Top 5 Free Password Managers

In today’s world, an average, non-internet savvy person would have at least a dozen passwords to manage – Facebook, Twitter, Linkedin, Gmail, Skype, online banking, mobile, internet connection and a ton of other different things. Everything we use online now requires an account and a password. Whether it’s your music account, or your movies, your games or your productivity apps, you need to have a username and a password to get access. That being said, online platforms have made it simpler for people to use one account such as Facebook, Google, and Twitter to sign-in to many other accounts. The only problem with that approach is if someone gets hold of your Google or Facebook passwords, they’ve gotten hold of your entire online world. Not a good idea.

So what do you to ensure the protection as well as the manageability of your passwords? You can’t create 100 unique passwords for 100 unique services because you’re never going to be able to remember them. That’s why we have password managers as our ultimate saviors. And here’s our list of the top five free password managers to help you manage your passwords better and worry less.

Note: Some of these do have paid versions.

1. LastPass

Get it here.

One of the most popular password managers of the year, LastPass is free and great to use. You also get the premium version that comes with enhanced features such as syncing across devices, sharing folders and customized permissions for $12 a year. The free version, however, is more than enough for most people who want a simple manager for their multiple accounts and logins. In order to secure your passwords, all you need to do is use one master password with LastPass and the rest of it is stored in your vault. You can save all your login information, credit-card information, address etc in your vault which even LastPass itself can’t access. If you need a simple solution to all your password and form-filling woes, LastPass is a must try.

2. Dashlane

Get it here.

Dashlane is the second most popular password managers out there recommended by tech experts and magazines like LifeHacker and Wired. Similar to LastPass it’s a simple one-key operational service which you can use as a web extension or as an app. Although the premium version is pretty expensive (at $39.99) the free version does most of the job. Your best bet is to try out both LastPass and Dashlane and decide for yourself which works best in terms of user interface and features.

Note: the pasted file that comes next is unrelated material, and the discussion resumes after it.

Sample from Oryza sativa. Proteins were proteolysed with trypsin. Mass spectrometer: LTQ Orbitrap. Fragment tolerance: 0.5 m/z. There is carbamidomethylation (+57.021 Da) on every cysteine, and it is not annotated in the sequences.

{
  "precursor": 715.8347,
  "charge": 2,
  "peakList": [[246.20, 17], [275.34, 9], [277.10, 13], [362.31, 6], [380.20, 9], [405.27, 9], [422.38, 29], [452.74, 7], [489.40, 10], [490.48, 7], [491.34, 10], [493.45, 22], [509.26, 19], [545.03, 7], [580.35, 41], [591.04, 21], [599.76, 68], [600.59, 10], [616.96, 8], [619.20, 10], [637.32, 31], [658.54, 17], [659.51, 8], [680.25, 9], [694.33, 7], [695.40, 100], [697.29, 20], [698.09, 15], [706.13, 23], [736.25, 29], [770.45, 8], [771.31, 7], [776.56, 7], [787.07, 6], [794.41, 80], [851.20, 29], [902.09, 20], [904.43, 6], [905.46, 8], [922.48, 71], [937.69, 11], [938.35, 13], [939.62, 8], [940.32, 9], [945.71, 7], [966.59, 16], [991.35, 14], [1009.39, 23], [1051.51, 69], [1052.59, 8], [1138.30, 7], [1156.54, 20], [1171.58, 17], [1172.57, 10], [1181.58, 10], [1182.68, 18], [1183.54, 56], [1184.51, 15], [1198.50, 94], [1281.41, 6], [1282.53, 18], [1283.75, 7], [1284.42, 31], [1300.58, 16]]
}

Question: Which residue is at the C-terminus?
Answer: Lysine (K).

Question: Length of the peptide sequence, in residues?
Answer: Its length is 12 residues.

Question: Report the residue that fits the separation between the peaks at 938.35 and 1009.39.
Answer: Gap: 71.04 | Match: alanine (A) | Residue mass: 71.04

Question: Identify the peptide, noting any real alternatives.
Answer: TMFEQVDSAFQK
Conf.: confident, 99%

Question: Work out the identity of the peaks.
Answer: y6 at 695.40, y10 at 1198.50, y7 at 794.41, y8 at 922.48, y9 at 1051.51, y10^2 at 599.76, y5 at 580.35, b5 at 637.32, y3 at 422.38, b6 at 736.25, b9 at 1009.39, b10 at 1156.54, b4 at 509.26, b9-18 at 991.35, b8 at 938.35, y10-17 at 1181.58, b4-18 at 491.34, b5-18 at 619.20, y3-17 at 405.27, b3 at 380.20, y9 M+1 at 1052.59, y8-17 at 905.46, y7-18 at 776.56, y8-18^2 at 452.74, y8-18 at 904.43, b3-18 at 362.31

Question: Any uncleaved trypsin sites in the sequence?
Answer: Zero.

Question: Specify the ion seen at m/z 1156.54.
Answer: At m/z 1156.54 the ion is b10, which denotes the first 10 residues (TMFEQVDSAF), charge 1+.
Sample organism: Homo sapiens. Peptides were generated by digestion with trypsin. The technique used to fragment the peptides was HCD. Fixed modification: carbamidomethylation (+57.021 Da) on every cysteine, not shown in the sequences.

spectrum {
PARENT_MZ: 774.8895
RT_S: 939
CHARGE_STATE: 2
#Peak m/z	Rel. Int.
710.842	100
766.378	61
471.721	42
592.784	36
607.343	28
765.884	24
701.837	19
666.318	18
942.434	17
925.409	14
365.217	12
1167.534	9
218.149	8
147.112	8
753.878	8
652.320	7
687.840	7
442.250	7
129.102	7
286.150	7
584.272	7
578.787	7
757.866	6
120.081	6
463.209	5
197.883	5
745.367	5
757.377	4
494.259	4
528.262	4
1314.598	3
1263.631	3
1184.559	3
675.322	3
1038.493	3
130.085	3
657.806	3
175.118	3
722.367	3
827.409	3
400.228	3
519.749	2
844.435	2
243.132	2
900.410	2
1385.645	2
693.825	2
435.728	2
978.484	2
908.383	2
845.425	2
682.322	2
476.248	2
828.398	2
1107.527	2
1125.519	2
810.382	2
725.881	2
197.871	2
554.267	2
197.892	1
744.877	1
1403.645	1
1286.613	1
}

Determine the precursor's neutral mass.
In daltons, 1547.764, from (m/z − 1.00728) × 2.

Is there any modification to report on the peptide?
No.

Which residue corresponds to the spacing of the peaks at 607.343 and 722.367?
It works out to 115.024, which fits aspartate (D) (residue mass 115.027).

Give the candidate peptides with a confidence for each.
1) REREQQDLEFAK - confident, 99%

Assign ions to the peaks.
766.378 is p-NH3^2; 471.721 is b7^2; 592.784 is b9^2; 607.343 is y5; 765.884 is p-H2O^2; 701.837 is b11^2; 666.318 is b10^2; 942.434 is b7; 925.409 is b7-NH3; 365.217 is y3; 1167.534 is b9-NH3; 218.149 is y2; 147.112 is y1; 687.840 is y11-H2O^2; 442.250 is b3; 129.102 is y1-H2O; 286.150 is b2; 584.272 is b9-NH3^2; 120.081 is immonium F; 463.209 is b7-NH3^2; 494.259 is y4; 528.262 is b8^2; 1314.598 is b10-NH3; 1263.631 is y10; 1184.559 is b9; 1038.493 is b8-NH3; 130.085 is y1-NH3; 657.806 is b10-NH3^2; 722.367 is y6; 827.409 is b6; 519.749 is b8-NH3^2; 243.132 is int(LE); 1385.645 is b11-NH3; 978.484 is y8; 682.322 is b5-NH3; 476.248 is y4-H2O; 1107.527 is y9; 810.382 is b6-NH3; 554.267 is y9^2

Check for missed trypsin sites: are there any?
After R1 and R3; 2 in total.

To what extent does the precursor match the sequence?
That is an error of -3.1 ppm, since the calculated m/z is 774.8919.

3. KeePassX

Get it here.

If you’re not a regular user and have a knack for choosing open-source systems, then KeePassX is what you need. Passwords are stored in an encrypted database controlled by you and are not synced or updated unless you do so manually. Because of its technical nature, the service is not easy to use as DashLane and LastPass. Regardless of the technicality, it is transparent, and for tech-savvy people who want to create their own safety plugins, the program works best.

4. Roboform

Get it here.

Roboform is pretty basic. It isn’t as diverse or flexible as DashLane and LastPass, but it is a good option if you want a robust desktop application. The premium license costs $19.95 a year and you can also get a family subscription of five members. Unlike other apps out there, Roboform does not offer you the world in your pocket. There’s no digital wallet, no online automatic form-filling etc. You will have to store all your passwords and logins by manually creating entries in the software which then connects you to your logins. So if you’re looking for an easy-to-use desktop software, try out Roboform.

5. Sticky Password

Get it here.

A product of the AVG Anti-virus, Sticky Password is automatically considered as a secure password manager. The premium version allows for cloud syncing and backup at a $29.99 cost per year whereas the free version offers simple password creation and storage. It doesn’t offer much and can be the preferred choice of users who simply want a browser extension or an app that can generate and save passwords without much of a hassle.

We’d advise you to give each of these password managers a try to determine which of them suits your needs the best before you decide to invest in a premium account. The free version of all these software though works perfectly fine for everyone. Let us know which suits you best!

Farah tries to keep up with the fast-paced tech world by writing about it. She covers latest tech news and writes informative pieces to help her readers make informed decisions about their tech preferences.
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